Sunday, February 28, 2010

Mornings in Jenin

My Favorite Flower!

There are three things I love to see when I open a book: a map, a family tree and a listing of chapter titles. Any one of those three things is enough to make me seriously consider a purchase. ---Maybe some smart marketing person can take that information and come up with a stupendously successful campaign. I can't be the only person swayed by those three things--- I'm not sure what the lure of those things are, but any one of them is enough to start to win me over. If there are all three at once? I am heading to the cash register immediately.

I recently finished reading Mornings in Jenin and it has chapter titles and a family tree. Once again those items were my good talismans. Mornings was originally published in 2006 as The Scar of David. I don't know how it came to be as the cover says "fully revised and edited" and then published in paperback by Bloomsbury U.S.A. but I don't need to know. I'm glad it happened.

Mornings opens dramatically. Amal, a Palestinian woman, is staring down the barrel of an Israeli soldier's gun. The story moves backward from that point but not with any loss of drama. In 1948, Amal's grandparents are working the same olive farm that their family has owned for generations. when they are forcibly relocated to the refuge camp of Jenin to make way for the new Jewish state. It's there that Amal was born into a family locked into grief and unanswered prayers. She grows up never having known the security of belonging somewhere. The lives of the three generations of this family dovetail the history of the Palestinians over the last sixty years. It is a brutal and potent history.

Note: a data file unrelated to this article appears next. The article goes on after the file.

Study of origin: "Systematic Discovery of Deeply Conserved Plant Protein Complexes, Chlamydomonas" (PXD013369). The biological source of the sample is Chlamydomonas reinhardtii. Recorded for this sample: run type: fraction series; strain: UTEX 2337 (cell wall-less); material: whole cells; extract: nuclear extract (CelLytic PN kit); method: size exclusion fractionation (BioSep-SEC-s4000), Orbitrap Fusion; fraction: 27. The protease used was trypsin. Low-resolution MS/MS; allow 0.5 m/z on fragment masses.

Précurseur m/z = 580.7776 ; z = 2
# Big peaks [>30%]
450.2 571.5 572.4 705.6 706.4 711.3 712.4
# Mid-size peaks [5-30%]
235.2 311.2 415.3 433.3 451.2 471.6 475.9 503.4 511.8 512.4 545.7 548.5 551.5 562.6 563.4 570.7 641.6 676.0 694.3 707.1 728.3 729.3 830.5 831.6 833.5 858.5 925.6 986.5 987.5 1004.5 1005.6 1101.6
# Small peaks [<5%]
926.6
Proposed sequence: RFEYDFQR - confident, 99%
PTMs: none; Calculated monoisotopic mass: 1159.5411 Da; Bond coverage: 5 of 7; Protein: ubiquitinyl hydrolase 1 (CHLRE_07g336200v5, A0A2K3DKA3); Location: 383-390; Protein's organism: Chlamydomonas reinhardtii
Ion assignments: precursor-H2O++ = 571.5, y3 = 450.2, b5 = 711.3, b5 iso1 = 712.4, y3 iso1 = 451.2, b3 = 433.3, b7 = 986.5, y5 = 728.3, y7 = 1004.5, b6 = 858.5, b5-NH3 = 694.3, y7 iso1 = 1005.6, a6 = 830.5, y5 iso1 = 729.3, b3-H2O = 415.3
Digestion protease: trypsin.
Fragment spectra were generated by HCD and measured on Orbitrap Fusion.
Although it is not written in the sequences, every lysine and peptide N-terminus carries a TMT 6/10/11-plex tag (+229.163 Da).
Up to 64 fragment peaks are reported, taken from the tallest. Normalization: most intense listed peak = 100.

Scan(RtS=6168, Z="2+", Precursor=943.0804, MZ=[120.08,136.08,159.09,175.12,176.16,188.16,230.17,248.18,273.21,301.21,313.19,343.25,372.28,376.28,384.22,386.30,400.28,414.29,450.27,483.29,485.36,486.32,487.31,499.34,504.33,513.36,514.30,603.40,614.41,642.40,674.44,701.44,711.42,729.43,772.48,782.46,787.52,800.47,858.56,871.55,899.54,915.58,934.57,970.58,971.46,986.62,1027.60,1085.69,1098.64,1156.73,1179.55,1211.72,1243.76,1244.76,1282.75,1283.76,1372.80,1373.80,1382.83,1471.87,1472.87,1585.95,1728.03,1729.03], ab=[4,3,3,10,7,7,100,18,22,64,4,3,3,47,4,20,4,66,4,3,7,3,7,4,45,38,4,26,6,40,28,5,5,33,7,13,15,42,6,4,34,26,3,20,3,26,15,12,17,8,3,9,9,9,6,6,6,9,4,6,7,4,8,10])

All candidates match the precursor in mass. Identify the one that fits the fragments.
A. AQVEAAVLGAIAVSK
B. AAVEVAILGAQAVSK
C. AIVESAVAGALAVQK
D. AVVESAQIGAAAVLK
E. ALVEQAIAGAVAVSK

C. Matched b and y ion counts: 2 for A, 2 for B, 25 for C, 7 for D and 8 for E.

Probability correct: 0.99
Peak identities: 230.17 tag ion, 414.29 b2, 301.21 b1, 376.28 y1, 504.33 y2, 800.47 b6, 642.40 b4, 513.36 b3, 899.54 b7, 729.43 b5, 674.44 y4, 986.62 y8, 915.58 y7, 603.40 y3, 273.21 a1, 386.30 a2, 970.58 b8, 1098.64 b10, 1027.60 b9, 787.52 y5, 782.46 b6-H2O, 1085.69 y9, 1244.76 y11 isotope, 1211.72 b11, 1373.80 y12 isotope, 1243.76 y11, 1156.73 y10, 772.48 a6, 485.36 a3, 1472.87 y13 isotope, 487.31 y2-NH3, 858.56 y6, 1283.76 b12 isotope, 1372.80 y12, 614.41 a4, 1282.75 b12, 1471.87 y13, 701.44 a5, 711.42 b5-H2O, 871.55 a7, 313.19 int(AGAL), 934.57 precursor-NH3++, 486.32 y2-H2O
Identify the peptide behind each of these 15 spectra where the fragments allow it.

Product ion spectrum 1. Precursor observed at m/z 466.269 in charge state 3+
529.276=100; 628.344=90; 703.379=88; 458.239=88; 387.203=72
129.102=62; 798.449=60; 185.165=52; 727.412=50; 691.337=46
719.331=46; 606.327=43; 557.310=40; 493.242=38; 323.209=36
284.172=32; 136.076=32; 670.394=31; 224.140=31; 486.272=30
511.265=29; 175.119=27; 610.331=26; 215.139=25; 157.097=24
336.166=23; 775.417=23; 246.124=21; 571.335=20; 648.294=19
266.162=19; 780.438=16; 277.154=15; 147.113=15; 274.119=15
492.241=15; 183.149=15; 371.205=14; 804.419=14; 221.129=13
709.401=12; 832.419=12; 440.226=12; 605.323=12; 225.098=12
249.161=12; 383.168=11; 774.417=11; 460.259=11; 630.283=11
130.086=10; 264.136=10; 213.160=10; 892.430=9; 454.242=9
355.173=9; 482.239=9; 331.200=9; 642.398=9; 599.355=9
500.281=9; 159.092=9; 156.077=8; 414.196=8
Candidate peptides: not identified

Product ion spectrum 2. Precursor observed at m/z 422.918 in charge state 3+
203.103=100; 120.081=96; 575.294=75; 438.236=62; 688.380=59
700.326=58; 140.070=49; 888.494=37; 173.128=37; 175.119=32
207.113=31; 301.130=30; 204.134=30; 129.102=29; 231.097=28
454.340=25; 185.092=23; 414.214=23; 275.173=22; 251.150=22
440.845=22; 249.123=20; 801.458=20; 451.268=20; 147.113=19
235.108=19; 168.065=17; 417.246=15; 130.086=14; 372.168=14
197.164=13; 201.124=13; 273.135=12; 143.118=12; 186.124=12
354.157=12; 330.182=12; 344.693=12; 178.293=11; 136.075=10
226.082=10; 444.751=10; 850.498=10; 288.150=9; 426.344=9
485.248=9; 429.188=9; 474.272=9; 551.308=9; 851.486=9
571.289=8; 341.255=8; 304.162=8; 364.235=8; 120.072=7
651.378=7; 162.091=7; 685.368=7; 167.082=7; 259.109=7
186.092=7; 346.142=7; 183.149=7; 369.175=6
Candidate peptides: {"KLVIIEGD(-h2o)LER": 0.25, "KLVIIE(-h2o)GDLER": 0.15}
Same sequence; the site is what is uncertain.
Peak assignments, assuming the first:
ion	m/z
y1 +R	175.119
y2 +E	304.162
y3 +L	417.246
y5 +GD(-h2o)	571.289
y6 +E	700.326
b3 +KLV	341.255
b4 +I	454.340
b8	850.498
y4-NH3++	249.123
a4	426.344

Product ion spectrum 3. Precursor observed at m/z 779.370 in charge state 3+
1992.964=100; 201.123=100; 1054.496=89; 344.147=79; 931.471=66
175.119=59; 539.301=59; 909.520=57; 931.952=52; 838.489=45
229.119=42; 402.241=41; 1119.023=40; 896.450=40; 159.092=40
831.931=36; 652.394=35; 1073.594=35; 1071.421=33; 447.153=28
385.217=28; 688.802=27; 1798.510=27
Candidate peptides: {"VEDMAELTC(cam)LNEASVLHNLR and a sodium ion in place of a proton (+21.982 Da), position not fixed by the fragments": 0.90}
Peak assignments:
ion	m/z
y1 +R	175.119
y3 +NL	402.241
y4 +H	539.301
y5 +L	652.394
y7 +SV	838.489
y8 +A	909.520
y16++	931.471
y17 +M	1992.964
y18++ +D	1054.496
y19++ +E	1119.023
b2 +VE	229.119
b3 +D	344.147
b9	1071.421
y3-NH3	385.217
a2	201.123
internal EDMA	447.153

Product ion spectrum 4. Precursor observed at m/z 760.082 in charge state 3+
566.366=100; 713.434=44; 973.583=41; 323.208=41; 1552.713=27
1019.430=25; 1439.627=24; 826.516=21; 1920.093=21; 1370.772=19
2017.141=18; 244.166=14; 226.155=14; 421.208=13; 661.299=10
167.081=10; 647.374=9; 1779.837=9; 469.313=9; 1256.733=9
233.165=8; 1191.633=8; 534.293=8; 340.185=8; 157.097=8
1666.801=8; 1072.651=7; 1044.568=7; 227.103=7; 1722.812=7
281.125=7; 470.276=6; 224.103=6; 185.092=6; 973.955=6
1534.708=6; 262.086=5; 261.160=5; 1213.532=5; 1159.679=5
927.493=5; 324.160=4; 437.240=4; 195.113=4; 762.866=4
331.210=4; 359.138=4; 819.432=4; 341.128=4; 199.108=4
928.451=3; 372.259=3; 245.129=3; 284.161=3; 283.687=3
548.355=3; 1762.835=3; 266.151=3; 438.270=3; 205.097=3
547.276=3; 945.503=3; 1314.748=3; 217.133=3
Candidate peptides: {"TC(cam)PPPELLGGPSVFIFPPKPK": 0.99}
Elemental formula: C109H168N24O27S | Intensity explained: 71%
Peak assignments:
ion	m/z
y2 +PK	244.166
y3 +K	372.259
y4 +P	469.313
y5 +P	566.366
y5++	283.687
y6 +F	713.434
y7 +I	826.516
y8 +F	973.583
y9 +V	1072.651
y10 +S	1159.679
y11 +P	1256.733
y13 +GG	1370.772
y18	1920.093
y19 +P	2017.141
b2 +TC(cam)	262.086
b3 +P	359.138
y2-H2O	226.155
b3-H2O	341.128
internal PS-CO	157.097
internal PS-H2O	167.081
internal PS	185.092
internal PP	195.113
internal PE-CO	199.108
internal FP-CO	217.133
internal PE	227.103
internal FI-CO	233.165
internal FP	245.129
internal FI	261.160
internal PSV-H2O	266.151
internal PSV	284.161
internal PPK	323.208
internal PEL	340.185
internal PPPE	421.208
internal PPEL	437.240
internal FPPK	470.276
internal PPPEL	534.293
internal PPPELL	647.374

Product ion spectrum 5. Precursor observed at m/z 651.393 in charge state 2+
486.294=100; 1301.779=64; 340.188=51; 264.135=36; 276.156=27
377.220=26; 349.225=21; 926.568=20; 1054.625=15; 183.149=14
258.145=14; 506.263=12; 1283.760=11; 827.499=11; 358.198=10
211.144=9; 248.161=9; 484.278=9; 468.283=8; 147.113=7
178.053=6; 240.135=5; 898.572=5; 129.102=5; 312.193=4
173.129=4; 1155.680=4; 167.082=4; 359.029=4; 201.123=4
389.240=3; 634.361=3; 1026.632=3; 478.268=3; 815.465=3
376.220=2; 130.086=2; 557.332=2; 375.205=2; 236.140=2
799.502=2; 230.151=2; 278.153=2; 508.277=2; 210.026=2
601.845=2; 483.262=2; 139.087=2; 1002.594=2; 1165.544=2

Author Susan Abulhawa has done an excellent job in humanizing the headline following events she incorporates into her novel. Here is a well rounded presentation of history through one family's eyes. There is good and bad on both sides, but this is the story a Palestinian family and their perspective takes center stage. Thanks to Abulhawa's skill Mornings is a moving story of adversity and politics.

Happy and maybe better informed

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